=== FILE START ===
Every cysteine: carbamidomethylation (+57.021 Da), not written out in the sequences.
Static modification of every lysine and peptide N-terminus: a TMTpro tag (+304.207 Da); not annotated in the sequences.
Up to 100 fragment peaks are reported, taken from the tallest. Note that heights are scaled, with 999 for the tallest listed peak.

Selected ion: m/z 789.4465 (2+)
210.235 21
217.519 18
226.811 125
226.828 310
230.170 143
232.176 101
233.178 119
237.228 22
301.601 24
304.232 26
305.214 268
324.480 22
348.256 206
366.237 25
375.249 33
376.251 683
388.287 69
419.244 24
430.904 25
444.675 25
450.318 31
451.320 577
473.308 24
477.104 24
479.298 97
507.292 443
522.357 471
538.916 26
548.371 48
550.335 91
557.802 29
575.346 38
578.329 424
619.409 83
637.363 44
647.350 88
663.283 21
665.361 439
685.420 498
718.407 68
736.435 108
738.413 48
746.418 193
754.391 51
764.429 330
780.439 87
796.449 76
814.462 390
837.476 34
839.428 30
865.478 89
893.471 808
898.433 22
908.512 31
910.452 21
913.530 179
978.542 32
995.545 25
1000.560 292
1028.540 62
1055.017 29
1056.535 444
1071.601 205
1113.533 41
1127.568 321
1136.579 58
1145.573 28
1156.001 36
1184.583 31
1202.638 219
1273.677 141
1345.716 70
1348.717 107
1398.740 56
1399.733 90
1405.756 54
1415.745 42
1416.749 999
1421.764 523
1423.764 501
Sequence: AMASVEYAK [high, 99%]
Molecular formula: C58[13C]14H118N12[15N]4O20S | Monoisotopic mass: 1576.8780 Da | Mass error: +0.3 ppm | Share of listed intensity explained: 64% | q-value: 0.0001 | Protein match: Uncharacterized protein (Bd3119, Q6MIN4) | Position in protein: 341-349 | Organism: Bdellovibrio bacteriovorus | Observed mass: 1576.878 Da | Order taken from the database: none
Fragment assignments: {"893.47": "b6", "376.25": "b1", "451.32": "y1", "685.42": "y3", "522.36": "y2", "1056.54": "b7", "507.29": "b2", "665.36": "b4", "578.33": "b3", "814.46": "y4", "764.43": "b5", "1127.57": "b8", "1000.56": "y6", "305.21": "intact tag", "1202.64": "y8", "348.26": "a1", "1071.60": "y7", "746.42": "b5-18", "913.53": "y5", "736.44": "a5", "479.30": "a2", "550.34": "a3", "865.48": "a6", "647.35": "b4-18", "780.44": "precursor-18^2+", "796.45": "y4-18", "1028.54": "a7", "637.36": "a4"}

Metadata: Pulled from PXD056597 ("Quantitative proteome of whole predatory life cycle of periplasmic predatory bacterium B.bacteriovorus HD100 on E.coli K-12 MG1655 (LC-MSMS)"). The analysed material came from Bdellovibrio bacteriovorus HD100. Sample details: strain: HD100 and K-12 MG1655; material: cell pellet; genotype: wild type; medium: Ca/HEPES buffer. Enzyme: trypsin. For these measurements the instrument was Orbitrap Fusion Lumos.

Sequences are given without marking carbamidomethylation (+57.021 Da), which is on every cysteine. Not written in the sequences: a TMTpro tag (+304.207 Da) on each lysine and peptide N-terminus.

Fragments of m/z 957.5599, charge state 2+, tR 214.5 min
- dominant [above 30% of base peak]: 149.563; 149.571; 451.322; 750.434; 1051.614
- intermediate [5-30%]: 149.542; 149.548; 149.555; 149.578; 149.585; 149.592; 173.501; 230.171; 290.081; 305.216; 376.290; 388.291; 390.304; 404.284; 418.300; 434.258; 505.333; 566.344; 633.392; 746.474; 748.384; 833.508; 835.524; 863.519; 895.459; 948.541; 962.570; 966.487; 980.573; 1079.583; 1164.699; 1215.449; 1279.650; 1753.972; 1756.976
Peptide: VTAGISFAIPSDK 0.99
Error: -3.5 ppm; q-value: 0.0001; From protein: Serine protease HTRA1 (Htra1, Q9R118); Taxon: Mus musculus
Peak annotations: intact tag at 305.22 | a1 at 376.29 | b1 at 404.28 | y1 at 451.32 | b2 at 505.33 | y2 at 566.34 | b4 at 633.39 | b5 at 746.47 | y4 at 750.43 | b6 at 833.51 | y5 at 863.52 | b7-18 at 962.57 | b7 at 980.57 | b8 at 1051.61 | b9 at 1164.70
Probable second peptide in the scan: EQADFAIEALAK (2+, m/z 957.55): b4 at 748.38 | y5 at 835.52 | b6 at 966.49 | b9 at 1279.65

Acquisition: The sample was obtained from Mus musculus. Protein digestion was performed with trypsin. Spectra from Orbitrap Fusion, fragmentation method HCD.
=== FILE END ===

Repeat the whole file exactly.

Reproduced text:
Every cysteine: carbamidomethylation (+57.021 Da), not written out in the sequences.
Static modification of every lysine and peptide N-terminus: a TMTpro tag (+304.207 Da); not annotated in the sequences.
Up to 100 fragment peaks are reported, taken from the tallest. Note that heights are scaled, with 999 for the tallest listed peak.

Selected ion: m/z 789.4465 (2+)
210.235 21
217.519 18
226.811 125
226.828 310
230.170 143
232.176 101
233.178 119
237.228 22
301.601 24
304.232 26
305.214 268
324.480 22
348.256 206
366.237 25
375.249 33
376.251 683
388.287 69
419.244 24
430.904 25
444.675 25
450.318 31
451.320 577
473.308 24
477.104 24
479.298 97
507.292 443
522.357 471
538.916 26
548.371 48
550.335 91
557.802 29
575.346 38
578.329 424
619.409 83
637.363 44
647.350 88
663.283 21
665.361 439
685.420 498
718.407 68
736.435 108
738.413 48
746.418 193
754.391 51
764.429 330
780.439 87
796.449 76
814.462 390
837.476 34
839.428 30
865.478 89
893.471 808
898.433 22
908.512 31
910.452 21
913.530 179
978.542 32
995.545 25
1000.560 292
1028.540 62
1055.017 29
1056.535 444
1071.601 205
1113.533 41
1127.568 321
1136.579 58
1145.573 28
1156.001 36
1184.583 31
1202.638 219
1273.677 141
1345.716 70
1348.717 107
1398.740 56
1399.733 90
1405.756 54
1415.745 42
1416.749 999
1421.764 523
1423.764 501
Sequence: AMASVEYAK [high, 99%]
Molecular formula: C58[13C]14H118N12[15N]4O20S | Monoisotopic mass: 1576.8780 Da | Mass error: +0.3 ppm | Share of listed intensity explained: 64% | q-value: 0.0001 | Protein match: Uncharacterized protein (Bd3119, Q6MIN4) | Position in protein: 341-349 | Organism: Bdellovibrio bacteriovorus | Observed mass: 1576.878 Da | Order taken from the database: none
Fragment assignments: {"893.47": "b6", "376.25": "b1", "451.32": "y1", "685.42": "y3", "522.36": "y2", "1056.54": "b7", "507.29": "b2", "665.36": "b4", "578.33": "b3", "814.46": "y4", "764.43": "b5", "1127.57": "b8", "1000.56": "y6", "305.21": "intact tag", "1202.64": "y8", "348.26": "a1", "1071.60": "y7", "746.42": "b5-18", "913.53": "y5", "736.44": "a5", "479.30": "a2", "550.34": "a3", "865.48": "a6", "647.35": "b4-18", "780.44": "precursor-18^2+", "796.45": "y4-18", "1028.54": "a7", "637.36": "a4"}

Metadata: Pulled from PXD056597 ("Quantitative proteome of whole predatory life cycle of periplasmic predatory bacterium B.bacteriovorus HD100 on E.coli K-12 MG1655 (LC-MSMS)"). The analysed material came from Bdellovibrio bacteriovorus HD100. Sample details: strain: HD100 and K-12 MG1655; material: cell pellet; genotype: wild type; medium: Ca/HEPES buffer. Enzyme: trypsin. For these measurements the instrument was Orbitrap Fusion Lumos.

Sequences are given without marking carbamidomethylation (+57.021 Da), which is on every cysteine. Not written in the sequences: a TMTpro tag (+304.207 Da) on each lysine and peptide N-terminus.

Fragments of m/z 957.5599, charge state 2+, tR 214.5 min
- dominant [above 30% of base peak]: 149.563; 149.571; 451.322; 750.434; 1051.614
- intermediate [5-30%]: 149.542; 149.548; 149.555; 149.578; 149.585; 149.592; 173.501; 230.171; 290.081; 305.216; 376.290; 388.291; 390.304; 404.284; 418.300; 434.258; 505.333; 566.344; 633.392; 746.474; 748.384; 833.508; 835.524; 863.519; 895.459; 948.541; 962.570; 966.487; 980.573; 1079.583; 1164.699; 1215.449; 1279.650; 1753.972; 1756.976
Peptide: VTAGISFAIPSDK 0.99
Error: -3.5 ppm; q-value: 0.0001; From protein: Serine protease HTRA1 (Htra1, Q9R118); Taxon: Mus musculus
Peak annotations: intact tag at 305.22 | a1 at 376.29 | b1 at 404.28 | y1 at 451.32 | b2 at 505.33 | y2 at 566.34 | b4 at 633.39 | b5 at 746.47 | y4 at 750.43 | b6 at 833.51 | y5 at 863.52 | b7-18 at 962.57 | b7 at 980.57 | b8 at 1051.61 | b9 at 1164.70
Probable second peptide in the scan: EQADFAIEALAK (2+, m/z 957.55): b4 at 748.38 | y5 at 835.52 | b6 at 966.49 | b9 at 1279.65

Acquisition: The sample was obtained from Mus musculus. Protein digestion was performed with trypsin. Spectra from Orbitrap Fusion, fragmentation method HCD.